By John K. Toedtman
Dr. Lily Afshar, head of the guitar program at the University of Memphis, presented an enchanting recital of predominantly 20th-century works for the classical guitar Sunday afternoon at Xavier University.
Playing a 1992 Millennium model guitar by the American craftsman Thomas Humphrey, Afshar evoked a multitude of tonal colors and shadings from her instrument. Her skillful use of tempo rubato, brilliant and effortless technique and sensuous tone kept the large audience spellbound.
For the opening piece, "Un Dia de Noviembre," by Cuban composer Leo Brouwer, Afshar produced a graceful, romantic melody that was enhanced by her use of flexible tempi and a large palette of tonal hues.
"Omar's Fancy," written for Afshar by Bosnian composer Dusan Bogdanovic and inspired by the poetry of Omar Khayyam, contained intricate rhythms and a wonderful use of percussive tapping on the guitar, while "Waltz, Op. 8, No. 3" by Agustin Barrios Mangore was performed like a Polish mazurka with a Latin flavor.
"Koyunbaba, Op. 15" by Italian composer Carlo Domeniconi has four movements and spins a tale about a Turkish sheepherder. In the last movement, a presto, Afshar's guitar sounded like a harpsichord, with an incessant repetition of the notes.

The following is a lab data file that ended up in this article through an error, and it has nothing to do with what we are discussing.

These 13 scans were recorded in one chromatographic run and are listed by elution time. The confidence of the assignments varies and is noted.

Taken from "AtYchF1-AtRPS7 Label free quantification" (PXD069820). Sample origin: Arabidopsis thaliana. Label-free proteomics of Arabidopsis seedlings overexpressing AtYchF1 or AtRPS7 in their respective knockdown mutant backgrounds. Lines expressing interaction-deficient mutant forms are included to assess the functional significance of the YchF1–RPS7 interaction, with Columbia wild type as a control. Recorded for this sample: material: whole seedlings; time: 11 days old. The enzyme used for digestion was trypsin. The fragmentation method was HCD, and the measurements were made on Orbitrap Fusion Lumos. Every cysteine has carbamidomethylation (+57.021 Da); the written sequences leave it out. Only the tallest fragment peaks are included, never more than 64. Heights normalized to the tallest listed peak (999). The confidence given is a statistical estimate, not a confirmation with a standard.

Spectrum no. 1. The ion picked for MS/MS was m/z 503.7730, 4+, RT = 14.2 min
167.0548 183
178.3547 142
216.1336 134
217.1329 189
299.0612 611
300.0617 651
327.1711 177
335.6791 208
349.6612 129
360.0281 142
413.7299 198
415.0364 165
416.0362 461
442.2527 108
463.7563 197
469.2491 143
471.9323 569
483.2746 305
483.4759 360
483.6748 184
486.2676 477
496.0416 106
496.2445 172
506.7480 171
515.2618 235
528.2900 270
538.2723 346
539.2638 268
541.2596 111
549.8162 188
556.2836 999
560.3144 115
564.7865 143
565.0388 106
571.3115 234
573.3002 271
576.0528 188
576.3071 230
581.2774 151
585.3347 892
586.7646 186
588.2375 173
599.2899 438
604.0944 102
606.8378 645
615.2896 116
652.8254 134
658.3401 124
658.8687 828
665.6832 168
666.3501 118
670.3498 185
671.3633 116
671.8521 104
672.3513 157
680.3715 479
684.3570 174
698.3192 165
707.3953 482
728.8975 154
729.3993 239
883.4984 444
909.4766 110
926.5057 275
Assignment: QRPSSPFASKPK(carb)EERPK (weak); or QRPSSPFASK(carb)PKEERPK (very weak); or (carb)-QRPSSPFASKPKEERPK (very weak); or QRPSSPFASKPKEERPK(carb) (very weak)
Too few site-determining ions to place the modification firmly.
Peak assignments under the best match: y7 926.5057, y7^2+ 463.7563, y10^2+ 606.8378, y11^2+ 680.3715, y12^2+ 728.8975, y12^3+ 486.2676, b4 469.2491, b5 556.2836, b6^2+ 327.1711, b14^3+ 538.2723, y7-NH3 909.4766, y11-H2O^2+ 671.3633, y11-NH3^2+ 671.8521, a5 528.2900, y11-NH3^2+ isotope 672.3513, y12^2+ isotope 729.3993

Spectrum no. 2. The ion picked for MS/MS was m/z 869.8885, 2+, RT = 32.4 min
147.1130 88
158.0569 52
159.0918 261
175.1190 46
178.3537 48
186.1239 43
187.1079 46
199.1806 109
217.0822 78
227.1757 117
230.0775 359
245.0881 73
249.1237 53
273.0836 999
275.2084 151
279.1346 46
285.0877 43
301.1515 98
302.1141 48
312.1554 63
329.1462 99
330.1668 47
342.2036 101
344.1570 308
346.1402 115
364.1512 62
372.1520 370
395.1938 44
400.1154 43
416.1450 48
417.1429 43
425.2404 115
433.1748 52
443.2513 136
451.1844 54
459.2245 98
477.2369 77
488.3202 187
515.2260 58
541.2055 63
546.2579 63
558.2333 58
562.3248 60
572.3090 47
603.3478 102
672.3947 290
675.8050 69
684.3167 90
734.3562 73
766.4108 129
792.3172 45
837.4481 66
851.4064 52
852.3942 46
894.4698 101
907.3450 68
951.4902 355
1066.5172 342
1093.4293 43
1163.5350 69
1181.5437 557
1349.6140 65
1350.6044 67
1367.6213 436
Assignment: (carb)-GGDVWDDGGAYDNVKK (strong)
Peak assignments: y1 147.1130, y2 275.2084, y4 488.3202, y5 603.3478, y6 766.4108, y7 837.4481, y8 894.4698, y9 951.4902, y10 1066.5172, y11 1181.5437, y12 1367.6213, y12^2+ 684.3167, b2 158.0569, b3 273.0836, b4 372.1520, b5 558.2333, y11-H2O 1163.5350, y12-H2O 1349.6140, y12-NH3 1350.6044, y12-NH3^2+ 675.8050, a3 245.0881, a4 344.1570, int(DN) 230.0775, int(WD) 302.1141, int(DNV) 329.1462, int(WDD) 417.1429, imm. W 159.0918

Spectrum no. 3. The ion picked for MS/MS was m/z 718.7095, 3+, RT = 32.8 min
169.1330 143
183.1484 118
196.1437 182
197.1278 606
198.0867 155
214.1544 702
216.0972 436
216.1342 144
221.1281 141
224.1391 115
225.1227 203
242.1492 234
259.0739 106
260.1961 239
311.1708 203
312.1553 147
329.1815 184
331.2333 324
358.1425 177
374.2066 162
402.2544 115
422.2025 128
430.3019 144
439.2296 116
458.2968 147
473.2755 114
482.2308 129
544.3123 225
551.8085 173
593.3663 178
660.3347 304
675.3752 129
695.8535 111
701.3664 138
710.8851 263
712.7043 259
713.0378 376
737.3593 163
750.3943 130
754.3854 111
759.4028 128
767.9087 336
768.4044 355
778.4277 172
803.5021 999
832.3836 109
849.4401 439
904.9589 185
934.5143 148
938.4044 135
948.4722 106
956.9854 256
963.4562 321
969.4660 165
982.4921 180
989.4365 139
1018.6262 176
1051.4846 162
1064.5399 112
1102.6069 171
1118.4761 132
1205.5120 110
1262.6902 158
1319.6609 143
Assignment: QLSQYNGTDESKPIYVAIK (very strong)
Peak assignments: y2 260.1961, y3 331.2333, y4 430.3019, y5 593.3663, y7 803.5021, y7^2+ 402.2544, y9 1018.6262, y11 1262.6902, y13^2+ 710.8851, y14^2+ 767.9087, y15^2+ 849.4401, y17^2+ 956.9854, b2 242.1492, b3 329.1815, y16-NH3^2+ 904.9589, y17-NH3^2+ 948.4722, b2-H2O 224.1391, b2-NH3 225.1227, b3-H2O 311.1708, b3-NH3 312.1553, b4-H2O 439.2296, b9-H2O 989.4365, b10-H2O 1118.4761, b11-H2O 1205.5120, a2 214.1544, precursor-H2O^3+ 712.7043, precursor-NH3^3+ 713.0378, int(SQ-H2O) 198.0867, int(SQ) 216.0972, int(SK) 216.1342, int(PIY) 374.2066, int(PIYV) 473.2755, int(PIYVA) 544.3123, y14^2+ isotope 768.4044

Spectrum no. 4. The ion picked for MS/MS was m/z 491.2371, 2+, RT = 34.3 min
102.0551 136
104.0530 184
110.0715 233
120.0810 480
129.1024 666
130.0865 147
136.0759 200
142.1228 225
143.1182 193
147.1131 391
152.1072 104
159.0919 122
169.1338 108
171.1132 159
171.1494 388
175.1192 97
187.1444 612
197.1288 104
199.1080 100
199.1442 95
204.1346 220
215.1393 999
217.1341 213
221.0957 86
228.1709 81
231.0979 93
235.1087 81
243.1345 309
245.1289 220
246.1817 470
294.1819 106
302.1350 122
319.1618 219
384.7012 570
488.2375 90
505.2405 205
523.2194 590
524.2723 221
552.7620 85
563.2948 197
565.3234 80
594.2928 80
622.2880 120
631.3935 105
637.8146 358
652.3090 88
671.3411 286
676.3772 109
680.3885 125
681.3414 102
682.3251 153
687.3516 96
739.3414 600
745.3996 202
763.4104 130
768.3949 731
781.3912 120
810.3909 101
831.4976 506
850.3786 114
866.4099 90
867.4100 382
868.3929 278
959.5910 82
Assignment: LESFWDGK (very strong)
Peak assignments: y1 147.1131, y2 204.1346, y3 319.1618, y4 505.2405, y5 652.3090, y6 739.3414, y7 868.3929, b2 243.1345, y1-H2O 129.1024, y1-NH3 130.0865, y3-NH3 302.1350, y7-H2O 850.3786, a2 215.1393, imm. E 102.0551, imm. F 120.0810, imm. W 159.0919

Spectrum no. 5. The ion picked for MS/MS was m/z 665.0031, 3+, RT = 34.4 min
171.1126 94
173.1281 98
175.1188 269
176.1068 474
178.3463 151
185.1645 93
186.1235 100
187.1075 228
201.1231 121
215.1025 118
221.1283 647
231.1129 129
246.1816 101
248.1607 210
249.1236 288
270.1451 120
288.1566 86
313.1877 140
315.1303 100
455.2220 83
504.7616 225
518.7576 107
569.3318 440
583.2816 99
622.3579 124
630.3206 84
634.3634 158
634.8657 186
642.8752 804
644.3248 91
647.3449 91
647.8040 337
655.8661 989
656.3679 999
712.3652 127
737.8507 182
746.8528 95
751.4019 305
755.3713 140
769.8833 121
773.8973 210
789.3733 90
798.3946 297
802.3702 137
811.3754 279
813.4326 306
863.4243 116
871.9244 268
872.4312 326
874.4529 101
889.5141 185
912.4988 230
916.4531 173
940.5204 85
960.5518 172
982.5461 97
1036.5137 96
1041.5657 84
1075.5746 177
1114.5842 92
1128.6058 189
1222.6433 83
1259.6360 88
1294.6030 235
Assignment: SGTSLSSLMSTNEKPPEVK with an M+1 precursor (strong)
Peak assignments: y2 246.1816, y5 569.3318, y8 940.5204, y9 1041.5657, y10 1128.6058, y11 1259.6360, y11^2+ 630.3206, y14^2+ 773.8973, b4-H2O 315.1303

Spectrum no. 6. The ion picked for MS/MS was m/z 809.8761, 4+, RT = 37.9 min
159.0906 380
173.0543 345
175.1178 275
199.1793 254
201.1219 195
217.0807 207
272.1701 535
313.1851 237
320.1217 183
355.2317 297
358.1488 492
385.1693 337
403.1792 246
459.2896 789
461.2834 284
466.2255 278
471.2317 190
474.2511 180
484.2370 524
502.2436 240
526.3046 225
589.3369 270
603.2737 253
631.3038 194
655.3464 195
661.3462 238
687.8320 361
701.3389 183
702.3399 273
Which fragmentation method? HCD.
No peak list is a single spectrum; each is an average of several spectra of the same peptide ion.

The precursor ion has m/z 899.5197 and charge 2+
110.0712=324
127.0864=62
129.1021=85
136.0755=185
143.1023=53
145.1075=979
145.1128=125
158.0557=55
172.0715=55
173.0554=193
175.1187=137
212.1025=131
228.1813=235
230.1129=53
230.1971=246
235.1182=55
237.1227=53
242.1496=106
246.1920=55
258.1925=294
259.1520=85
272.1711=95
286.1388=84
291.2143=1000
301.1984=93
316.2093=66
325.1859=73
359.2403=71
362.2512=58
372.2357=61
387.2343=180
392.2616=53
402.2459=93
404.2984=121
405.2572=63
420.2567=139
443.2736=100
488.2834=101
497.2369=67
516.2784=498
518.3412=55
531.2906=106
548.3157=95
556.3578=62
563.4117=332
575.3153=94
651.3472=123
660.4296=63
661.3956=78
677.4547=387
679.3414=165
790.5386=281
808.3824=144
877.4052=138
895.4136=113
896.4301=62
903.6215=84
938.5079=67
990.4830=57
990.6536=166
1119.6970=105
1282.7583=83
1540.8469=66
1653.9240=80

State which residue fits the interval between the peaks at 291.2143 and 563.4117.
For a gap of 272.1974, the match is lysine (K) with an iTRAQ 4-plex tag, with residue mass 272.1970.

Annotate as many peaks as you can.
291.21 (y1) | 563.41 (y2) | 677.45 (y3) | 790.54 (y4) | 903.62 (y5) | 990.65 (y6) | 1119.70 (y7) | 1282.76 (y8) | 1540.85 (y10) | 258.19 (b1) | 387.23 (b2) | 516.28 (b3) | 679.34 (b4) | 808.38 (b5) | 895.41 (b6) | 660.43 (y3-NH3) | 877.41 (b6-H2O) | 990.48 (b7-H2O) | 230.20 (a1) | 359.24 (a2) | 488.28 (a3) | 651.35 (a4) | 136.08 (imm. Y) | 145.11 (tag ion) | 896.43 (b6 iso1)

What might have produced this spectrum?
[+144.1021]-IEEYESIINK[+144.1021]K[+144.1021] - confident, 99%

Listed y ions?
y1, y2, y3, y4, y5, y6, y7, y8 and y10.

Two Beatles songs made for a delightful diversion from the more serious repertoire of the day. Like J.S. Bach's music, the Beatles' songs have been transferred to many mediums, but "Eleanor Rigby" and "Michelle" never sounded more charming and original than when played by Afshar.
A highlight was the noble "Tango and Sevilla" by Albeniz, who wrote the piece for piano, though Afshar made a convincing case for its performance on guitar. There is nobility about this music.
Afshar managed to transcend the technical difficulties and subordinate her control and virtuosity to the inner artistry of the music she loves. In doing so, she communicated the beauty of the classical guitar.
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